Examination of the co-phylogenetic structure of Myzostomida and their hosts does not support strict topological congruence. Although the global null hypothesis of independent association using ParaFit was rejected, only three links out of the 88 associations were significantly concordant. These links were for myzostomids associated with asteroids and ophiuroids. Rather than a signal of `co-speciation,’ this congruence is likely an artifact of the small number of known asteroids and ophiuroids that are infected by myzostomids. In event-based analyses, host switches and duplications were mostly used to reconcile the myzostomid and host trees, numbering 40-41 compared to 18 for co-speciations. Acknowledging that event reconstructions are best used for exploratory purposes rather than explanatory ones (and that we did not perform an exhaustive exploration of possible cost schemes or topologies), the high number of events other than `co-speciation’ and the discordance found for the majority of links using distance methods, leads us to infer that this system is not a model of strict phylogenetic `co-speciation.’ Global concordance could have resulted from a number of mechanisms, including, but not limited to, host tracking, vicariance, and co-speciation (see , for reviews). Inferring the mechanisms underlying this pattern requires experimental follow-up.
Eenymeenymyzostomatidae n. fam. Summers & Rouse
Included genera. Eenymeenymyzostoma n. gen. Summers & Rouse.
Eenymeenymyzostoman. gen. Summers & Rouse
Type species. Myzostoma cirripedium Graff, 1885 - Sagami Bay, Japan, 218 m.
Etymology. This name was chosen for its assonance (suggested by Charles Messing).
Remarks. To accommodate Myzostoma cirripedium Graff, 1885, a species recovered well outside all other members of Myzostoma, Eenymeenymyzostoma n. gen. and Eenymeenymyzostomatidae n. fam. are erected here. Eenymeenymyzostoma n. gen. is currently monotypic. Sequences for this species were referred to as Endomyzostoma n. sp. 2 in Lanterbecq et al. . Myzostoma metacrini McClendon, 1906 is a junior synonym of E. cirripedium. Other potential members of Eenymeenymyzostoma n. gen. include ten other free-living myzostomid species described from stalked crinoids (excluding Pulvinomyzostomum messingi nomen nudum (Summers & Rouse, in press)); molecular data are not currently available for these taxa.
Endomyzostomatidae Perrier, 1897
Included genera. Endomyzostoma Perrier, 1897
Remarks. Endomyzostomatidae as previously delineated (including Contramyzostoma, Endomyzostoma, and Mycomyzostoma) was recovered as polyphyletic in the molecular analyses (e.g., Figure 2). To make Endomyzostomatidae monophyletic, it is restricted here to include only Endomyzostoma. Contramyzostoma is transferred to Myzostomatidae and the placement of Mycomyzostoma is uncertain until specimens are sequenced.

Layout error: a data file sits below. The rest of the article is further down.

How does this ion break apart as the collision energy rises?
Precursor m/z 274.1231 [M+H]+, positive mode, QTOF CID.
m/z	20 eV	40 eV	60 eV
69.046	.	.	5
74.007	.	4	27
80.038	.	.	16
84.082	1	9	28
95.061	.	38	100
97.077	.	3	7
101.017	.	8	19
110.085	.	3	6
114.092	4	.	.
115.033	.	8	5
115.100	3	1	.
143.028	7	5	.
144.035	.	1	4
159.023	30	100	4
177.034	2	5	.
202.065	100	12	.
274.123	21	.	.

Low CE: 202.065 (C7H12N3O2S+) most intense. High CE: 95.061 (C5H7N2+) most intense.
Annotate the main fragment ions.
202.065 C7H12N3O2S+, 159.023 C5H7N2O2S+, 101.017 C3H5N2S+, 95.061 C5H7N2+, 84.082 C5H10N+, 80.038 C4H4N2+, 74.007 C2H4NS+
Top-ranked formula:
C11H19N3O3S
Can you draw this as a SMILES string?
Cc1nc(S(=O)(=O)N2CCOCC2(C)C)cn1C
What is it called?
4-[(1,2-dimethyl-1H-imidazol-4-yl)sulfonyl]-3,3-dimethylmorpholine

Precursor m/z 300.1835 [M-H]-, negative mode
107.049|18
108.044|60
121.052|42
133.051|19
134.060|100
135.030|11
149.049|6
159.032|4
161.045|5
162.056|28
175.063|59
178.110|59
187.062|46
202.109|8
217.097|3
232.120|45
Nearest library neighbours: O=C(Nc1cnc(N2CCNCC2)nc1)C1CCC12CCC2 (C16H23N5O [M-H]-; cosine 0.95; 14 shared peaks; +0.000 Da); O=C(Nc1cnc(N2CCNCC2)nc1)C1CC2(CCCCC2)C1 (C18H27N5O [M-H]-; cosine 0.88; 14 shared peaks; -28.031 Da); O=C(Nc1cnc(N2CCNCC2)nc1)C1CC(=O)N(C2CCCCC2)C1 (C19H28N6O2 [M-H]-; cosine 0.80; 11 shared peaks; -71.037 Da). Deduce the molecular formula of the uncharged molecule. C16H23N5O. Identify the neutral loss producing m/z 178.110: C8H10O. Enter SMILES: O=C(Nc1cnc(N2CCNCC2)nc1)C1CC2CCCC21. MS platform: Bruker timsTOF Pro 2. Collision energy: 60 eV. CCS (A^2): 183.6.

Myzostomatidae Beard, 1884
Included genera. Contramyzostoma Eeckhaut & Jangoux, 1995; Hypomyzostoma Perrier, 1897; Myzostoma Leuckart, 1827; Mesomyzostoma Remscheid, 1918; Notopharyngoides Uchida, 1992.
Remarks. To make Myzostomatidae monophyletic, Contramyzostoma (previously Endomyzostomatidae) and Mesomyzostoma (previously Mesomyzostomatidae) are transferred to this family. This results in Mesomyzostomatidae becoming a junior synonym of Myzostomatidae.
Contramyzostoma Eeckhaut & Jangoux, 1995
Type species. Contramyzostoma bialatum Eeckhaut & Jangoux, 1995
Remarks. The two previous members of Contramyzostoma, C. bialatum and C. sphaera were not recovered within a single clade. To eliminate this polyphyly, we remove C. sphaera from the same genus as C. bialatum and refer to it as Myzostoma sphaera. As Myzostoma remains non-monophyletic (see Figure 2), Contramyzostoma will likely incorporate more members once this genus is resolved (e.g., Myzostoma nigromaculatum, Myzostoma capitocutis, Myzostoma sp. A, Myzostoma sp. B, and Myzostoma laurenae nomen nudum (Summers & Rouse, in press).
Note concerning specific names
Specific names written in plain text within this work are disclaimed for nomenclatural purposes under ICZN 8.3 and are not made available through this publication.
Increased sampling and re-examination of previous work revised previous hypotheses concerning the systematics and evolution of Myzostomida, as well their relationship to their hosts. Contrary to previous reports of multiple switches among lifestyles , we found two or three transitions between food-stealing and host-eating. Taxa that dwell within the mouth or digestive system and some permanent cyst forms are arguably derived from cyst-to-free-living ancestors - possibly the result of a free-living form moving to the mouth and paedomorphic retention of the juvenile cyst. We recovered clades of myzostomids delimited more or less by their host-association. Phylogenetic conservatism in host use was observed for related myzostomid taxa, suggesting that myzostomes can only inhabit certain, and in most cases related, hosts.